|12||Kozyrey, "Single-Ended Switching-Mode Tuned Power Amplifier with Filtering Circuit", Poluprovodnikovye pribory v tekhnike svyazi, 1971, pp. 152-166, vol. 6.|
|13||Mann, et al., "Increasing Talk-Time with Effecient Linear PAs", Presented at IEE Colloquim on Tetra Market and Technology Developments, Feb. 2000, London.|
|14||Mann, et al., "Increasing the Talk-Time of Mobile Radios with Effecient Linear Transmitter Architectures", Electronics & Communication Engineering Journal, Apr. 2001, pp. 65-76, vol. 13, No. 2.|
|15||Sundstrom, "Digital RF Power Amplifier Linearisers", 1995, Sweden.|
|16||Swanson, "Digital AM Transmitters", IEEE Transactions on Broadcasting, Jun. 1989, pp. 131-133, vol. 35, No. 2.|
|17||TimeStar(TM) , "Multi-Mode Polar Modulator" 2002, Tropian Headquarters, USA.|
|18||Tropian-Products Main, www.tropian.com/products/, Copyright 2000-2001, Aug. 14, 2002.|
|19||Written Opinion, International application No., PCT/US 03/32023, International filing dated Jul. 10, 2003, Date of mailing Jul. 29, 2004, Priority date Aug. 10, 2002, International Patent Classification H03H17/02.|
|U.S. Classification||381/94.1, 381/97, 708/300|
|International Classification||H04B15/00, H03H17/02, H04R1/40|
|Cooperative Classification||H03F2200/504, H03H17/0202|
|Dec 4, 2002||AS||Assignment|
Owner name: M/A-COM, INC., MASSACHUSETTS
Free format text: ASSIGNMENT OF ASSIGNORS INTEREST;ASSIGNOR:AHMED, WALID K. M.;REEL/FRAME:013553/0137
Effective date: 20021202
|Aug 5, 2009||AS||Assignment|
Owner name: PINE VALLEY INVESTMENTS, INC., NEVADA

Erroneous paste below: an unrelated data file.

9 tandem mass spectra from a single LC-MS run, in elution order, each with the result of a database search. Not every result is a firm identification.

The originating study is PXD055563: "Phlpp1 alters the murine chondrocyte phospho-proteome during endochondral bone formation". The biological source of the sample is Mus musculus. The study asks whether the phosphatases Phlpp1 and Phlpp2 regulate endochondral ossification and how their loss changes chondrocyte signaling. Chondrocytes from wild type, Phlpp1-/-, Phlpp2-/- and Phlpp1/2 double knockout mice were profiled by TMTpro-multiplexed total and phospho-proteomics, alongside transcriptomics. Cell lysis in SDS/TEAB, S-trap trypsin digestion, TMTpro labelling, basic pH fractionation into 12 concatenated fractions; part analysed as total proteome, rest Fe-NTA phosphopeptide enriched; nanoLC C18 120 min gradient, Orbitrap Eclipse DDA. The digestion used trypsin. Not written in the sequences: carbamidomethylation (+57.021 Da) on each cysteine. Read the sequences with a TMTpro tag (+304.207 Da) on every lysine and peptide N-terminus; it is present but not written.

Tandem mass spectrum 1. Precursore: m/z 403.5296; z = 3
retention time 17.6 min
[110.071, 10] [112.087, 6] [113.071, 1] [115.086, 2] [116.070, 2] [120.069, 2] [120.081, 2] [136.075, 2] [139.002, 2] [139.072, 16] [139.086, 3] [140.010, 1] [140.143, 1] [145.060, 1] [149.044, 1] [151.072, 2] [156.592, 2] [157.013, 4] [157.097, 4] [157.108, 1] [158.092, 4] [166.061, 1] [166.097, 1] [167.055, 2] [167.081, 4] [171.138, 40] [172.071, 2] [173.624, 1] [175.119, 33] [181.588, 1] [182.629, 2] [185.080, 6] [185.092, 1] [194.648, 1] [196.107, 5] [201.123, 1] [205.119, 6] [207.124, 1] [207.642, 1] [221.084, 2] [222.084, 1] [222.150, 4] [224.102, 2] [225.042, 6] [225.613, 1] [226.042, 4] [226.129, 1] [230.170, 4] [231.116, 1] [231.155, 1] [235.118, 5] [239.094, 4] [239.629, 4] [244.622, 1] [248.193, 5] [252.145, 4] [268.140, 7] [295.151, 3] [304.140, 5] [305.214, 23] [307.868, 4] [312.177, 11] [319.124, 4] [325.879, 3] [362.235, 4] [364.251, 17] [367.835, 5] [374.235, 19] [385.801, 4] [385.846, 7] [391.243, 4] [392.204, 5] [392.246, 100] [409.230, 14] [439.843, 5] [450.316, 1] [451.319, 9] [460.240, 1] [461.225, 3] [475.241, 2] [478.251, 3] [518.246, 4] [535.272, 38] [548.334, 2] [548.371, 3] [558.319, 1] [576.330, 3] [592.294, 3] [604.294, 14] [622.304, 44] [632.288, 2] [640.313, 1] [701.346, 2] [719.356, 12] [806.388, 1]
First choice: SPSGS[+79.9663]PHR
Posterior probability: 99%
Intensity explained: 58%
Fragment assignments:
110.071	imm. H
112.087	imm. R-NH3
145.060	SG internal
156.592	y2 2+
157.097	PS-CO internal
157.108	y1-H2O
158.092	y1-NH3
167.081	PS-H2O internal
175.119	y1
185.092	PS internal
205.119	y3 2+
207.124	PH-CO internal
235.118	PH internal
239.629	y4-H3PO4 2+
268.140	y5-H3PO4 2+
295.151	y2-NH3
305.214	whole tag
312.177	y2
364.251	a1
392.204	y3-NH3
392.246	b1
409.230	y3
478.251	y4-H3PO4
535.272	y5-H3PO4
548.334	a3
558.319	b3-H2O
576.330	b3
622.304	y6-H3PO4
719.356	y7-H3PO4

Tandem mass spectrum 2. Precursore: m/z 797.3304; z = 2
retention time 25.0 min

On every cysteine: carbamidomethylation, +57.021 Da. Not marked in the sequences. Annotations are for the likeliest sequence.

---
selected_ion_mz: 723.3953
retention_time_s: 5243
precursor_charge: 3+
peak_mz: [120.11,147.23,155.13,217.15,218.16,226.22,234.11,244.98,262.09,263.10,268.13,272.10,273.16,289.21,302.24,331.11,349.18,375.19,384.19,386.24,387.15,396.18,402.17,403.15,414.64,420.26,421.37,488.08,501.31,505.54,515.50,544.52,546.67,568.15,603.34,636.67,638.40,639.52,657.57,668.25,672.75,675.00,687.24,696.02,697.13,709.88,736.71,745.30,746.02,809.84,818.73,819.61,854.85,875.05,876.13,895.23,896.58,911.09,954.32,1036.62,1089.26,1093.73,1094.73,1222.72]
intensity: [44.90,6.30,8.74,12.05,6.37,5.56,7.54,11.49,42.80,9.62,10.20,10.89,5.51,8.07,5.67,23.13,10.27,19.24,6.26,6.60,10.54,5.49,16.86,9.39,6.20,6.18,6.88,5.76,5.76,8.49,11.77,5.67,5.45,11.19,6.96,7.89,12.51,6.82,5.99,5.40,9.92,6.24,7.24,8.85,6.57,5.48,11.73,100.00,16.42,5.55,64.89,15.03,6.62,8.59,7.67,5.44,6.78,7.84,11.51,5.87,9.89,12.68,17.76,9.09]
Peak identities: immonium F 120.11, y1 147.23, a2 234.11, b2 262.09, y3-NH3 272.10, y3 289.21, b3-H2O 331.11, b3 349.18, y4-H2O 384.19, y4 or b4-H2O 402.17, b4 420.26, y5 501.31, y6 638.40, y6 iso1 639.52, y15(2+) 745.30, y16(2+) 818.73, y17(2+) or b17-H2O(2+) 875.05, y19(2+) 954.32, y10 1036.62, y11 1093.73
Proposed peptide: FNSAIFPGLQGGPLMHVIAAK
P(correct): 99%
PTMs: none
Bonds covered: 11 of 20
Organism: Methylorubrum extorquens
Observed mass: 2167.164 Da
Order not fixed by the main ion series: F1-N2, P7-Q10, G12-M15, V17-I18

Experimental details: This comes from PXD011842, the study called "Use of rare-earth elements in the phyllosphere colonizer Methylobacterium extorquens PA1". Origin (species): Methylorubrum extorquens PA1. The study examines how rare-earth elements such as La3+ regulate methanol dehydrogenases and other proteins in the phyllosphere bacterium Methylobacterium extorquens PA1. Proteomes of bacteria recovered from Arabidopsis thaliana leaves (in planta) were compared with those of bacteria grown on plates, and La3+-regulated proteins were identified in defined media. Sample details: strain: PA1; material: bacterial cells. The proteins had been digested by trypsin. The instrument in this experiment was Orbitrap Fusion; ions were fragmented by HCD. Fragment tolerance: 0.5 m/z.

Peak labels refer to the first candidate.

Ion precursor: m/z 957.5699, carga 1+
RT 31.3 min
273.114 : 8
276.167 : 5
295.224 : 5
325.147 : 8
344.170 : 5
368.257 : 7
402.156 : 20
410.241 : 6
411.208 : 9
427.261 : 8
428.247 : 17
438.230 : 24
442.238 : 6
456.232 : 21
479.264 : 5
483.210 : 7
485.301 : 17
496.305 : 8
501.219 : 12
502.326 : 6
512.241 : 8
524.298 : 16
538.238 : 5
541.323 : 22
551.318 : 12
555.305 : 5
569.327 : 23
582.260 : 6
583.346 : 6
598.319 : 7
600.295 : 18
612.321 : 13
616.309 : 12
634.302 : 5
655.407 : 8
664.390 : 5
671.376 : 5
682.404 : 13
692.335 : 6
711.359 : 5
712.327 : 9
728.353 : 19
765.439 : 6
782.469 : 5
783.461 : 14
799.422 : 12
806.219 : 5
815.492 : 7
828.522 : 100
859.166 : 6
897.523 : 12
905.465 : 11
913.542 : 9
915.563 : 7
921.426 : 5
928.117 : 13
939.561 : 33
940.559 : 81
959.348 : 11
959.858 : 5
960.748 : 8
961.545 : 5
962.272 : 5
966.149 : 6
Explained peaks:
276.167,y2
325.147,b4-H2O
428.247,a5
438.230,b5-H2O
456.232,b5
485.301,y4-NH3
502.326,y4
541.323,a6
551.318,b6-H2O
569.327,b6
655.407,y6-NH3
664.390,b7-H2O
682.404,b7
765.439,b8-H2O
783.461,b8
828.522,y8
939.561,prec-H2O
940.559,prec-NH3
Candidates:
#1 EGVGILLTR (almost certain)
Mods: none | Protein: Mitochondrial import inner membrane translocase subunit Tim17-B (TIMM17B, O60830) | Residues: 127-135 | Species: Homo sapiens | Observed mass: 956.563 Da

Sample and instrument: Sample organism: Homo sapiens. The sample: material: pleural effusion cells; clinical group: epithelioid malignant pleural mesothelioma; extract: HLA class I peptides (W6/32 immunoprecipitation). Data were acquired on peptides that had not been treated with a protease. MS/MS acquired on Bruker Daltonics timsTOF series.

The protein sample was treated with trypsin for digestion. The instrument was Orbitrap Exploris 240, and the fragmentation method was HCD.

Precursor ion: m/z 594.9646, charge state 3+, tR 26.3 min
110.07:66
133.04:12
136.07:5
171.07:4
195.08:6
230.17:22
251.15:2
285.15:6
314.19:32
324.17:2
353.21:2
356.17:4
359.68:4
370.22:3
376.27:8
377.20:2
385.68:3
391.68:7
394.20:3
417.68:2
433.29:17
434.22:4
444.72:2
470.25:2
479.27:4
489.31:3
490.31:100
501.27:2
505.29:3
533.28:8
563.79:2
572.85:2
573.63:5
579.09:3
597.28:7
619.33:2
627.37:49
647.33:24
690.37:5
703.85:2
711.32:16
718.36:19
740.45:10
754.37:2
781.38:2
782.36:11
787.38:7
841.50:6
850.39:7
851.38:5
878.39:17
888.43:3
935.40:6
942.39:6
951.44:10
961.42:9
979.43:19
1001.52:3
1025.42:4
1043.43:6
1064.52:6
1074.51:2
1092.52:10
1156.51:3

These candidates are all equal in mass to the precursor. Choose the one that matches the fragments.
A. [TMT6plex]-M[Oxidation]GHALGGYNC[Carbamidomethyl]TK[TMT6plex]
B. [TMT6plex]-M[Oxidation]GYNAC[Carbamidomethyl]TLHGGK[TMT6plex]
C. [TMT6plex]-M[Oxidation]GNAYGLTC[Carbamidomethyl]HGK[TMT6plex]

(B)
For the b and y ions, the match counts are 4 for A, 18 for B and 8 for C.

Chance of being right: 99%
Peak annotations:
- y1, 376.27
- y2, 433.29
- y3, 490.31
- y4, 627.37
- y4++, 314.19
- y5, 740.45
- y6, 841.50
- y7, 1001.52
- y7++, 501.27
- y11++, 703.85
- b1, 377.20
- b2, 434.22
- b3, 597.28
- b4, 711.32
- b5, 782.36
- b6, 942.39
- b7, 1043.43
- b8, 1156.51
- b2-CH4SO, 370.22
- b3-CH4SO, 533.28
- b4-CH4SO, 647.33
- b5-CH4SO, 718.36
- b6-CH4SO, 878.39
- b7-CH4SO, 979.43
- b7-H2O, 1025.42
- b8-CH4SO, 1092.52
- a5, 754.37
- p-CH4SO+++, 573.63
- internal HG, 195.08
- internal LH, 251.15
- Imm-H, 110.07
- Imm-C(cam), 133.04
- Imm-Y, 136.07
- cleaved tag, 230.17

Free format text: ASSIGNMENT OF ASSIGNORS INTEREST;ASSIGNORS:TYCO ELECTRONICS GROUP S.A.;TYCO ELECTRONICS CORPORATION;THE WHITAKER CORPORATION;AND OTHERS;REEL/FRAME:023065/0269
Effective date: 20090529
Owner name: PINE VALLEY INVESTMENTS, INC.,NEVADA
Free format text: ASSIGNMENT OF ASSIGNORS INTEREST;ASSIGNORS:TYCO ELECTRONICS GROUP S.A.;TYCO ELECTRONICS CORPORATION;THE WHITAKER CORPORATION;AND OTHERS;REEL/FRAME:023065/0269
Effective date: 20090529
|May 20, 2011||FPAY||Fee payment|
Year of fee payment: 4
|Jan 13, 2012||AS||Assignment|
Owner name: HARRIS CORPORATION, FLORIDA
Free format text: ASSIGNMENT OF ASSIGNORS INTEREST;ASSIGNOR:PINE VALLEY INVESTMENTS, LLC;REEL/FRAME:027529/0160
Effective date: 20120112
|Mar 30, 2013||AS||Assignment|
Owner name: NORTH SOUTH HOLDINGS INC., NEW YORK
Free format text: ASSIGNMENT OF ASSIGNORS INTEREST;ASSIGNOR:HARRIS CORPORATION;REEL/FRAME:030119/0804
Effective date: 20130107
|Jul 2, 2015||REMI||Maintenance fee reminder mailed|
|Nov 20, 2015||LAPS||Lapse for failure to pay maintenance fees|
|Jan 12, 2016||FP||Expired due to failure to pay maintenance fee|
Effective date: 20151120